Amaryllis Bulbs Propagation: Separating Amaryllis Bulbs And Offsets

Potted Amaryllis Bulb
(Image credit: Mitya)

Amaryllis is a popular plant grown in many homes and gardens. Amaryllis can be easily propagated from seed but is most often accomplished by way of offsets or cuttage of amaryllis bulblets.

Amaryllis Bulbs Propagation Through Seeds

While you can propagate amaryllis by seed, it will take them at least three to five years to mature, or flower. You should look for seedpods within four weeks of flowering. Once the pods are ready to harvest, they will turn yellow and begin splitting open. Gently shake out the black seeds into pots or flats. Seeds should be sown in shallow, well-draining soil and lightly covered. Place them in partial shade and keep the soil moist, gradually adding more light as they grow. Generally, the seedlings can be thinned as needed and then transplanted into the garden or larger pots within a year.

Separating Amaryllis Bulbs and Offsets

Since seed-grown plants may not produce exact replicas of their parents, most people prefer to propagate the offsets. Amaryllis offsets can be dug up and divided once the foliage dies down in fall. Carefully lift the clumps from the ground with a shovel or garden fork or slide the plants out of their container, whatever the case may be. Separate individual bulbs and look for firm bulblets that are at least a third the size of the mother bulb. Trim back the foliage to about 2 or 3 inches (5-7.5 cm.) above the main bulb and gently snap off the bulblets with your finger. If desired, you may use a knife to cut them off instead. Replant offsets as soon as possible.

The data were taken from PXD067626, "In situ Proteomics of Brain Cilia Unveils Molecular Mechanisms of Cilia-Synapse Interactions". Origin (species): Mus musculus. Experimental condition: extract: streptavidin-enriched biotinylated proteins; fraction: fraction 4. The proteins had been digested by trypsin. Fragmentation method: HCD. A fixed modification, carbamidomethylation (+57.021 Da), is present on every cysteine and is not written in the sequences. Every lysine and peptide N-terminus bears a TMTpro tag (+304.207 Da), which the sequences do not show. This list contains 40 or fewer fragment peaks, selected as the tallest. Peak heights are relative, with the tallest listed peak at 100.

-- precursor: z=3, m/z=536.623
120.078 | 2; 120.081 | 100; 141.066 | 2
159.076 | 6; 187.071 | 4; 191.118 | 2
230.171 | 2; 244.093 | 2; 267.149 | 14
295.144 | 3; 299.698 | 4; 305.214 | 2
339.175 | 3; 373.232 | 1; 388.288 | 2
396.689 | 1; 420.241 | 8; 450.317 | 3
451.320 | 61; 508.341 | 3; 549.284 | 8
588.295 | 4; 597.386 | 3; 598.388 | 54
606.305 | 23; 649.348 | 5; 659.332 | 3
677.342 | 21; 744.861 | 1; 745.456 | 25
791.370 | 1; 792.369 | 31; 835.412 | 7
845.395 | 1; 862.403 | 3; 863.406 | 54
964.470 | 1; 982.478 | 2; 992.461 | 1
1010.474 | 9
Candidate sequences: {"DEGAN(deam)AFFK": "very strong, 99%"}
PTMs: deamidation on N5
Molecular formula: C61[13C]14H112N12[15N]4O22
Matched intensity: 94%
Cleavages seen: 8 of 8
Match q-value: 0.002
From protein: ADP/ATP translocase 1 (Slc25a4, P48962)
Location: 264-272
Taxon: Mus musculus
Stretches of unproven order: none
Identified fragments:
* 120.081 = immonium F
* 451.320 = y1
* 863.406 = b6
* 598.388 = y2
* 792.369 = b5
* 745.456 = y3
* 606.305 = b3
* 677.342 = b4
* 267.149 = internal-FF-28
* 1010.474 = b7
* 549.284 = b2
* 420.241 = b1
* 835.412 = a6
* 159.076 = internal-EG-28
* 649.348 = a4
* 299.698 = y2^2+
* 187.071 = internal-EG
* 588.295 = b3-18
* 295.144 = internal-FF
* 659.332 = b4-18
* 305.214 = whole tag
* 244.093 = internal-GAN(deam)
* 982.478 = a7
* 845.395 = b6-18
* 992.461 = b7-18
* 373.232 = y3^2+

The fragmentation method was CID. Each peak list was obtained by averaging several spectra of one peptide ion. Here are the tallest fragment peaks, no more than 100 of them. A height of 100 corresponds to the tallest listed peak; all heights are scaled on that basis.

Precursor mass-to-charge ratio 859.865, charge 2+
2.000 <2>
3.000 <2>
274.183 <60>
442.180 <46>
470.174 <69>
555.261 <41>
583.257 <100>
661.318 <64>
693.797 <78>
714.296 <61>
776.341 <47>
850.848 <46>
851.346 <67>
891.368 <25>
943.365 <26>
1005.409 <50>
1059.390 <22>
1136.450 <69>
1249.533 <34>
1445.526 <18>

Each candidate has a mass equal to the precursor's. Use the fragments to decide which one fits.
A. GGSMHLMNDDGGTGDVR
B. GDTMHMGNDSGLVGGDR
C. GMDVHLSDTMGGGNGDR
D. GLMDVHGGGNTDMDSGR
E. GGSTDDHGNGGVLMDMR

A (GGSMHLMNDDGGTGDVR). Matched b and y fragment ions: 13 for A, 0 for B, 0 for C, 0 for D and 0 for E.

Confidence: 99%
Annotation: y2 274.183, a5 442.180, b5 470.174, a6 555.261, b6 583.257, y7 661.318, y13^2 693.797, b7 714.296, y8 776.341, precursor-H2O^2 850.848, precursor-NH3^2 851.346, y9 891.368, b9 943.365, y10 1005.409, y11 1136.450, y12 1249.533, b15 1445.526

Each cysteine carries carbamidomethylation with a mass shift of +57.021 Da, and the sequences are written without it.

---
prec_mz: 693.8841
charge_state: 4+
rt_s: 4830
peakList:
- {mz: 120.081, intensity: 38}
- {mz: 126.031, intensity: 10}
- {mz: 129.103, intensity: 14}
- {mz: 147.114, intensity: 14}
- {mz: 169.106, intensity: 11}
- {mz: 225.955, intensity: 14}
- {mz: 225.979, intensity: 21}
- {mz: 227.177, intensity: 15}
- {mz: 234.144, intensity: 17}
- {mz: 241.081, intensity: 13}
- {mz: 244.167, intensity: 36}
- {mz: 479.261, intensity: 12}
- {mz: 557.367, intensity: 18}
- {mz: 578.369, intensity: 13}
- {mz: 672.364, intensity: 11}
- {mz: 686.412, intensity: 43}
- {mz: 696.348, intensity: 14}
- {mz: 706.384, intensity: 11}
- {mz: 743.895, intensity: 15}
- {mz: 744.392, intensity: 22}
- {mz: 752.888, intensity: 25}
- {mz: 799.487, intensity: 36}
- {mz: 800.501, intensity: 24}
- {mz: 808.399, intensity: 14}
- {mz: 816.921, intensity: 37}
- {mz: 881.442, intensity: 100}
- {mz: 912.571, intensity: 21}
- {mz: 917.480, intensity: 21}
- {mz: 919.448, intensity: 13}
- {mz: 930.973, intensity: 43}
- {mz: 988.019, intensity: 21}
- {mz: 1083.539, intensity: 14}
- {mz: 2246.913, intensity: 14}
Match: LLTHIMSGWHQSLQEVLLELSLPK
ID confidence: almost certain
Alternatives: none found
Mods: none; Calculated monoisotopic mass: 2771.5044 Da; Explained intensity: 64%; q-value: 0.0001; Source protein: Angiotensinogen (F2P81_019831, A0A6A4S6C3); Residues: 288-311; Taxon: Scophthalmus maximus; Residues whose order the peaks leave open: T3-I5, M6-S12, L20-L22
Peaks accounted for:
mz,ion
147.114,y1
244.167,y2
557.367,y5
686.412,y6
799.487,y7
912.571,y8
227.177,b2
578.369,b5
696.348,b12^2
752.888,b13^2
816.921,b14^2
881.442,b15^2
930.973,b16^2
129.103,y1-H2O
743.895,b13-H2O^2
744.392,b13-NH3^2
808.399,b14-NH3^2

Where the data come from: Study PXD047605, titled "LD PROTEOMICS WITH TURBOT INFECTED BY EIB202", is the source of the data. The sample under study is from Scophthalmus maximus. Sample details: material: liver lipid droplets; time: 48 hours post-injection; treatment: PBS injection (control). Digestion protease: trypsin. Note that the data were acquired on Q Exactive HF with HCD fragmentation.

Propagating an Amaryllis Bulb Through Cuttage

You can also propagate amaryllis by way of cuttage. The best time to do this is between midsummer and fall (July to November). Select bulbs that are at least 6 inches (15 cm.) in diameter and cut them vertically into four (or more) pieces, depending on the bulb's size—larger pieces usually grow quicker. Each section should have at least two scales. Apply fungicide and then plant them with the basal plate facing down. For cuttage grown plants, cover a third of each piece with moist soil. Place the container in a shady area and keep it moist. In about four to eight weeks, you should begin to notice small bulblets forming between the scales, with leaf sprouts following shortly thereafter.

Potting Up Baby Amaryllis Bulb

When replanting your amaryllis bulblets, choose pots that are at least a couple of inches (5 cm.) larger than the bulb's diameter. Repot baby amaryllis bulbs in well-draining potting soil mixed with peat moss, sand, or perlite. Leave the bulblet sticking halfway out of the soil. Water lightly and place it in a partially shaded location. You should see signs of growth within three to six weeks.

Nikki Tilley
Senior Editor

Nikki Tilley has been gardening for nearly three decades. The former Senior Editor and Archivist of Gardening Know How, Nikki has also authored six gardening books.